But yet again, this may not be all bad news in the longer run. If China’s rise is a secular event (see Example of a secular trend- commodities and the upcoming rise of a potential superpower) of the 21st century, then Australia can still climb out of this worst-case scenario.

Please note that we are not making any predictions here. Our vision is very far out into the future. Generally, the further one ventures into the future, the more likely unforeseen Black Swans will sneak in to turn one’s vision into fantasy. But as the old adage says, prepare for the worst but hope for the best.

Analysing recent falls in oil prices?real vs investment demand

Saturday, January 13th, 2007

In November last year, we explained our opinions on the future of oil prices (see Is oil going to be more expensive?). Recently, oil prices had been falling very rapidly to even below US$53. Were we wrong?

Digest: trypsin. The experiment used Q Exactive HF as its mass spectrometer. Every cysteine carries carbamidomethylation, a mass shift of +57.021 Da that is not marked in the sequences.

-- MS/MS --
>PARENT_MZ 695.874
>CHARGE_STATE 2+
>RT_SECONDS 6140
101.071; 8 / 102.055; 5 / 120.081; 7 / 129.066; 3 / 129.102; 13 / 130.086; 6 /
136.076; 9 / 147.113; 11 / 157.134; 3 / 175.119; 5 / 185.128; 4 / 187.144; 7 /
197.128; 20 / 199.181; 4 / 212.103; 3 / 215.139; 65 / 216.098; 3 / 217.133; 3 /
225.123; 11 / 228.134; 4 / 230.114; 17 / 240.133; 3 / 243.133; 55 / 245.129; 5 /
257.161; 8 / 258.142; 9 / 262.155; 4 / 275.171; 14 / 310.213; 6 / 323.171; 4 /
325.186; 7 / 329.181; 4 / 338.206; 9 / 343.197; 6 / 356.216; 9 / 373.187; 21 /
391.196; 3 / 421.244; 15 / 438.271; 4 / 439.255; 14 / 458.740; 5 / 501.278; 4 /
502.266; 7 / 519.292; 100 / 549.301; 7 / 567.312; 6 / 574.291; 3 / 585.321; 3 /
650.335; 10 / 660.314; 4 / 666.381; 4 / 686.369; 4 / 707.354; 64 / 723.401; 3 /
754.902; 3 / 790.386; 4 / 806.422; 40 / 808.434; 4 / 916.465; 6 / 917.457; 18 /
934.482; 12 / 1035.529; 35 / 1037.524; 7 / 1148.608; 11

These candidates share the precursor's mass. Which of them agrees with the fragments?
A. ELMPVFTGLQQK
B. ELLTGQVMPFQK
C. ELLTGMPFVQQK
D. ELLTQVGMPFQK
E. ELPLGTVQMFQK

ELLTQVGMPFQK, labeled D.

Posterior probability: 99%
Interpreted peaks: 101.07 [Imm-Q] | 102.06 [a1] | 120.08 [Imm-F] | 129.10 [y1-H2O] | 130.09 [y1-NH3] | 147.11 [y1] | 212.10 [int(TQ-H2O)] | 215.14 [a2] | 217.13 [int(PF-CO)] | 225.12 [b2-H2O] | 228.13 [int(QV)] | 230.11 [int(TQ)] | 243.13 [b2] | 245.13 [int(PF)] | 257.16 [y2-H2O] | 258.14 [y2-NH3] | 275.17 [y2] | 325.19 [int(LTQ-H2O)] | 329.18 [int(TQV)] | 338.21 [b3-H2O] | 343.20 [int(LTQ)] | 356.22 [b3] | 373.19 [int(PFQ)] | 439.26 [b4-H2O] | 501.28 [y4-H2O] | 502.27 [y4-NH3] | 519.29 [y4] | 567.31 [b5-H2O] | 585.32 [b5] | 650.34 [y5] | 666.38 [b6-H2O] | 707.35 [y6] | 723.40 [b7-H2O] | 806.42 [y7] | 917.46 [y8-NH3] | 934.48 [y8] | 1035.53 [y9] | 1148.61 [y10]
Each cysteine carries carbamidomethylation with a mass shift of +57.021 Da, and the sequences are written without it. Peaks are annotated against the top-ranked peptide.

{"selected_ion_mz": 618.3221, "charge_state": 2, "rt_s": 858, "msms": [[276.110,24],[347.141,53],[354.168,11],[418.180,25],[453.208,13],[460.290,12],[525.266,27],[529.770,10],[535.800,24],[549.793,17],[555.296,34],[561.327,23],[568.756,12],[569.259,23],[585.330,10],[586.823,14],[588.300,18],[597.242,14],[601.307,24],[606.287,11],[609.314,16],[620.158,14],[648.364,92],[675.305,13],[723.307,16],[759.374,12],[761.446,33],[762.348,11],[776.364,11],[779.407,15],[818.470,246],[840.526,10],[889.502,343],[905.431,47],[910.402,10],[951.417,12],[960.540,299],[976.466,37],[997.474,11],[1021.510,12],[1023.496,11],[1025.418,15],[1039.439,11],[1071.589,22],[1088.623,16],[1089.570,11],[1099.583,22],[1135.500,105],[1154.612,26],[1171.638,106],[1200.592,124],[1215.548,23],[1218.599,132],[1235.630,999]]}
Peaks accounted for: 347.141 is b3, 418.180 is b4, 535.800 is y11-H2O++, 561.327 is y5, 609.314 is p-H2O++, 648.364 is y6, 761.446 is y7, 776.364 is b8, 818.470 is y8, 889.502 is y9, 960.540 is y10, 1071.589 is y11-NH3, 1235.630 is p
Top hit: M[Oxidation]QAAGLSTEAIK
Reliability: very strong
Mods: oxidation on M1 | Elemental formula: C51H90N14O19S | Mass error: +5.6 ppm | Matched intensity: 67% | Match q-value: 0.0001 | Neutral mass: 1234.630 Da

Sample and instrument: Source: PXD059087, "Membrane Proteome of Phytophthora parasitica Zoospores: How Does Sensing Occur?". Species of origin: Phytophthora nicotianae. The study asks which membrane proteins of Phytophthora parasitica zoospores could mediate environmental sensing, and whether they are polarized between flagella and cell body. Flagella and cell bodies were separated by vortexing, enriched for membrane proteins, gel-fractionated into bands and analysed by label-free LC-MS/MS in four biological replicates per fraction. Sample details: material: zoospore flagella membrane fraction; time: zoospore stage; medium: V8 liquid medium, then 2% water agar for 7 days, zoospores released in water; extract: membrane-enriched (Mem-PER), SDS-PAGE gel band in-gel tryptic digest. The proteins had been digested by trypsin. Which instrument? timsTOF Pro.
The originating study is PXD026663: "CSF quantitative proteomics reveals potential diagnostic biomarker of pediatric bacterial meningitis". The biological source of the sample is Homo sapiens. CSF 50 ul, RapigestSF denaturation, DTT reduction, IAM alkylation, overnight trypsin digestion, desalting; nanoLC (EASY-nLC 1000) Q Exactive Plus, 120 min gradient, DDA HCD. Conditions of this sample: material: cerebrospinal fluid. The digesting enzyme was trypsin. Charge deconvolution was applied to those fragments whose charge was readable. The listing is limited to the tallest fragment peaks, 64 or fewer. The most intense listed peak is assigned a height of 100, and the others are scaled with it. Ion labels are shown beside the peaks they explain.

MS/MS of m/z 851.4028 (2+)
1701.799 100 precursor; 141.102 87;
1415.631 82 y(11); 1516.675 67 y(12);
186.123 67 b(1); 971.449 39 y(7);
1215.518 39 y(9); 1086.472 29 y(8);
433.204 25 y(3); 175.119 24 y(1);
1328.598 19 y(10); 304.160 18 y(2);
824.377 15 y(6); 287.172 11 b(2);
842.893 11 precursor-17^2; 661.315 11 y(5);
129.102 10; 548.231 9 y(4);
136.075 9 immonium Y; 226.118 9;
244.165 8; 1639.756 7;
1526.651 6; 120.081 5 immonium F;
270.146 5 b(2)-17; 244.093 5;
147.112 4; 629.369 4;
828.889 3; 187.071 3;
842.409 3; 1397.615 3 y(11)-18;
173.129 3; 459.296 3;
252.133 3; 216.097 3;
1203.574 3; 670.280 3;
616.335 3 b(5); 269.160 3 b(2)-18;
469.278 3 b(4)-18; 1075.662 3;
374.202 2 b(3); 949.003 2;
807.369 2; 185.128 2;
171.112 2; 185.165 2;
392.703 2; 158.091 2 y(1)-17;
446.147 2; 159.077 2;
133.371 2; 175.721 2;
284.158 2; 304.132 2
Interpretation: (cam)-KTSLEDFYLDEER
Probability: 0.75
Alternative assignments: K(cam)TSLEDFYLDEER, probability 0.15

Before we answer this question, we have to understand the distinction between the real and financial side of the economy. The real side where you find the physical market for goods, services and labour. The financial side is where you find the flow of financial capital, assets and payments. For example, the stock, debt and derivatives markets are part of the financial side of the economy. As Ross Gittins said in his article, Two sides to the story of nation’s rising prosperity, as the financial side grows in importance, it balloons and crowds out the real side. In Australia, with hundreds of millions more of superannuation money seeking to find a home, we can expect the financial service industry to grow even more, which means the financial side of the economy will rise in further prominence in the future.

Now, let?s go back to oil. What makes up the demand for oil? There are basically two types of demand for oil: (1) The physical demand where the real side of the economy uses for its everyday needs and (2) The investment demand where the financial side of the economy shifts the money here and there from one asset class to the other. We need to ask ourselves the following question: Has the physical demand for oil changed? Will it change in the long run?